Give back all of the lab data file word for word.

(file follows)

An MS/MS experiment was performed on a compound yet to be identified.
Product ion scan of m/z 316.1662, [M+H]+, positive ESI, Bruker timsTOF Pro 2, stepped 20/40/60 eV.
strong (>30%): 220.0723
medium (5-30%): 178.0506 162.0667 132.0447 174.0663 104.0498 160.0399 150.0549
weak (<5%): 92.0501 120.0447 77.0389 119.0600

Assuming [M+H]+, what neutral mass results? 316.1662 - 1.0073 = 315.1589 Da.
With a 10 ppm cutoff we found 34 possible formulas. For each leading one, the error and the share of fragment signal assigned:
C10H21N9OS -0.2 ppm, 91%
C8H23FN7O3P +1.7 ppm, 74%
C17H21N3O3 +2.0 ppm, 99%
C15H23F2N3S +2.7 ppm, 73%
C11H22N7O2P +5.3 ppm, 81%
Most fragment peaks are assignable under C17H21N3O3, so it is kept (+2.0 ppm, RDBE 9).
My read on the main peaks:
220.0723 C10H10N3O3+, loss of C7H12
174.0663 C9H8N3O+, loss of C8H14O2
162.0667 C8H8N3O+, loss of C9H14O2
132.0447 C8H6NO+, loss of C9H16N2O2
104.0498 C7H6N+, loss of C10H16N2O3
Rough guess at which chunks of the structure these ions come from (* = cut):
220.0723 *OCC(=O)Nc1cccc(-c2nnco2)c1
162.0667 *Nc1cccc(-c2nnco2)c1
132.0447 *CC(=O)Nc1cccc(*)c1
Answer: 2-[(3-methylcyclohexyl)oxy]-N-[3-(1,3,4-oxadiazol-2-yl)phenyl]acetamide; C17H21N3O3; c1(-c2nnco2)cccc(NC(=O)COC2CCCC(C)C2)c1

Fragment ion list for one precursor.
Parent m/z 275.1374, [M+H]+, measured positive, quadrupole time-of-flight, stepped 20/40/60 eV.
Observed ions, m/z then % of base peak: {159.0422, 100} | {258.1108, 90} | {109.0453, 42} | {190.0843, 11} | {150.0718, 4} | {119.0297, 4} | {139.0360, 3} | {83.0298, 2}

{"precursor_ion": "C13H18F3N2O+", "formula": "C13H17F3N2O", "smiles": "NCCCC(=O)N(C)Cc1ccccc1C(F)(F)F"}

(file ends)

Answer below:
An MS/MS experiment was performed on a compound yet to be identified.
Product ion scan of m/z 316.1662, [M+H]+, positive ESI, Bruker timsTOF Pro 2, stepped 20/40/60 eV.
strong (>30%): 220.0723
medium (5-30%): 178.0506 162.0667 132.0447 174.0663 104.0498 160.0399 150.0549
weak (<5%): 92.0501 120.0447 77.0389 119.0600

Assuming [M+H]+, what neutral mass results? 316.1662 - 1.0073 = 315.1589 Da.
With a 10 ppm cutoff we found 34 possible formulas. For each leading one, the error and the share of fragment signal assigned:
C10H21N9OS -0.2 ppm, 91%
C8H23FN7O3P +1.7 ppm, 74%
C17H21N3O3 +2.0 ppm, 99%
C15H23F2N3S +2.7 ppm, 73%
C11H22N7O2P +5.3 ppm, 81%
Most fragment peaks are assignable under C17H21N3O3, so it is kept (+2.0 ppm, RDBE 9).
My read on the main peaks:
220.0723 C10H10N3O3+, loss of C7H12
174.0663 C9H8N3O+, loss of C8H14O2
162.0667 C8H8N3O+, loss of C9H14O2
132.0447 C8H6NO+, loss of C9H16N2O2
104.0498 C7H6N+, loss of C10H16N2O3
Rough guess at which chunks of the structure these ions come from (* = cut):
220.0723 *OCC(=O)Nc1cccc(-c2nnco2)c1
162.0667 *Nc1cccc(-c2nnco2)c1
132.0447 *CC(=O)Nc1cccc(*)c1
Answer: 2-[(3-methylcyclohexyl)oxy]-N-[3-(1,3,4-oxadiazol-2-yl)phenyl]acetamide; C17H21N3O3; c1(-c2nnco2)cccc(NC(=O)COC2CCCC(C)C2)c1

Fragment ion list for one precursor.
Parent m/z 275.1374, [M+H]+, measured positive, quadrupole time-of-flight, stepped 20/40/60 eV.
Observed ions, m/z then % of base peak: {159.0422, 100} | {258.1108, 90} | {109.0453, 42} | {190.0843, 11} | {150.0718, 4} | {119.0297, 4} | {139.0360, 3} | {83.0298, 2}

{"precursor_ion": "C13H18F3N2O+", "formula": "C13H17F3N2O", "smiles": "NCCCC(=O)N(C)Cc1ccccc1C(F)(F)F"}